Damage after a pirate attack in the Gulf of Guinea

Who are these pirates and why do they opt to kidnap innocent seafarers?

Pirates are generally locals who are heavily armed and part of criminal enterprises, normally employing violent means to attack a vessel and either hijack it or kidnap its seafarers. Without going into the legality of whether an attack needs to be termed as piracy attack or armed robbery, in every such incident, the motive of the captors revolves around a business model. Severe political disputes, youth unemployment, poverty and lack of cooperation among regional states in tackling crime could be a few of the major factors that have contributed to youth falling prey to working for such illicit gangs. Easy availability of drugs and weapons, coupled with the desire to get huge ransom amounts by kidnapping crew from ships or employees from industries ashore, has deepened the crisis. Poor law enforcement, the absence of a legal mechanism to prosecute pirates and limited resources to tackle such crimes have previously enabled pirate activity to flourish.

One seafarer recalled what a pirate had told him during his time in captivity: ‘We have been neglected for years; our island does not receive what we should get. We are educated but do not have any jobs. We also have to feed our families and our children. We also stay away from our family for months preparing for an attack, carrying out an attack which can be very dangerous for our life and till we get ransom amount which is the only means of our survival.’

What has been done so far by states and industry?

There are, however, various initiatives being taken by the regional states to cooperate and promote a regional, maritime, information-sharing mechanism under the Yaounde Code of Conduct. This was adopted in June 2013 when signatory states committed to arresting, investigating and prosecuting persons who have committed piracy. Recently, the Nigerian Government has enacted a law on suppression of piracy and a maritime offences bill, which aims to ensure safe and secure shipping at sea, prosecute infractions and criminalise piracy. This has been welcomed but it remains to be seen how it will be implemented in the country across the regions.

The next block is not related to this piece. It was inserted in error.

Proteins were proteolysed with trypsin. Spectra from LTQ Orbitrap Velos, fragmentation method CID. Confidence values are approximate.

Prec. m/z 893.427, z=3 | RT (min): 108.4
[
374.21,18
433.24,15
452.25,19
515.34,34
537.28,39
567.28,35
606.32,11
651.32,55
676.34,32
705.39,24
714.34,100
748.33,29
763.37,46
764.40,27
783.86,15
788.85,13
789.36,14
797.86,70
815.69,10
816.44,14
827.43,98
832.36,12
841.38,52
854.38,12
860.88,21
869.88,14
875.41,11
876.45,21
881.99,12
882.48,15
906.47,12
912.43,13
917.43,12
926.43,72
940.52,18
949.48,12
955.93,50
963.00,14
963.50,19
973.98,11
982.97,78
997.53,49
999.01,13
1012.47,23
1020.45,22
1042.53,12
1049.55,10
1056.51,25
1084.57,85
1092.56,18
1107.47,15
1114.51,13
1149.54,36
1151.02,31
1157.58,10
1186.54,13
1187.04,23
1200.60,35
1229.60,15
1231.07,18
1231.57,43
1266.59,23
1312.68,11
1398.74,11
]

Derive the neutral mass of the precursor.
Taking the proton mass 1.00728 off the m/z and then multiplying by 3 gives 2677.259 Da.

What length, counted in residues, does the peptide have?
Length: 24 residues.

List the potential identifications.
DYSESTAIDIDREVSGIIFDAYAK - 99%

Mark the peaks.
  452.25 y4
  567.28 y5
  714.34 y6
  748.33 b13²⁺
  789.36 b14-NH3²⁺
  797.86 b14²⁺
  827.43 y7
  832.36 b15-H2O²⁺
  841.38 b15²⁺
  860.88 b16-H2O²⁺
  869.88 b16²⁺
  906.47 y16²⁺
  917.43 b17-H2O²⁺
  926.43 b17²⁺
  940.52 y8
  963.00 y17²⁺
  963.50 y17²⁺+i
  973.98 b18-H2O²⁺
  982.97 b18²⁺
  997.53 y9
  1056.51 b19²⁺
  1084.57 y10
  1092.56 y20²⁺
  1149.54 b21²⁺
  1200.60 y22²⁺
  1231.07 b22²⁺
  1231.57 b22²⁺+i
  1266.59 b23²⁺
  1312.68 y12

© Mohamed Dahir, AFP, Getty Images

The maritime industry was already recovering from the incidents of piracy off the Gulf of Aden, where notorious Somali pirates used to hijack ships and their crew for months and sometimes years. With an increase in incidents off the Gulf of Guinea, the industry’s leading bodies came together and, in June 2018, launched Global Counter Piracy Guidance for Companies, Masters and Seafarers. Various governmental and intergovernmental delegations and conferences were organised to highlight the issues around a state’s responsibility in the Gulf of Guinea region to ensure safe and secure passage for a ship and its crew. This would be within the framework of international conventions such as UNCLOS (United Nations Convention on the Law of the Seas), SOLAS (Safety of Life at Sea) and SUA (Suppression of Unlawful Acts against the Safety of Maritime Navigation), as amended. The industry body is also working on launching Best Management Practices (BMP) for West Africa.

Various other initiatives have been taken up by such bodies with the states, proving that the issue of piracy in Gulf of Guinea waters remains very concerning for stakeholders.

So, what does it mean for seafarers and what can they do?

A seafarer has to face various challenges at sea and is often successful in mitigating such threats and risks. Looking back at the statistics, the probability that a seafarer is ever kidnapped or their vessel hijacked by pirates is very low. However, there is a considerable amount of stress and fear for the seafarer and their family whenever they have to transit or call at a port in such high risk areas. Every shipping company has laid down their procedures and instructions to be followed by a seafarer during crisis on board, so seafarers need to be fully aware of these and familiarise themselves with the latest information.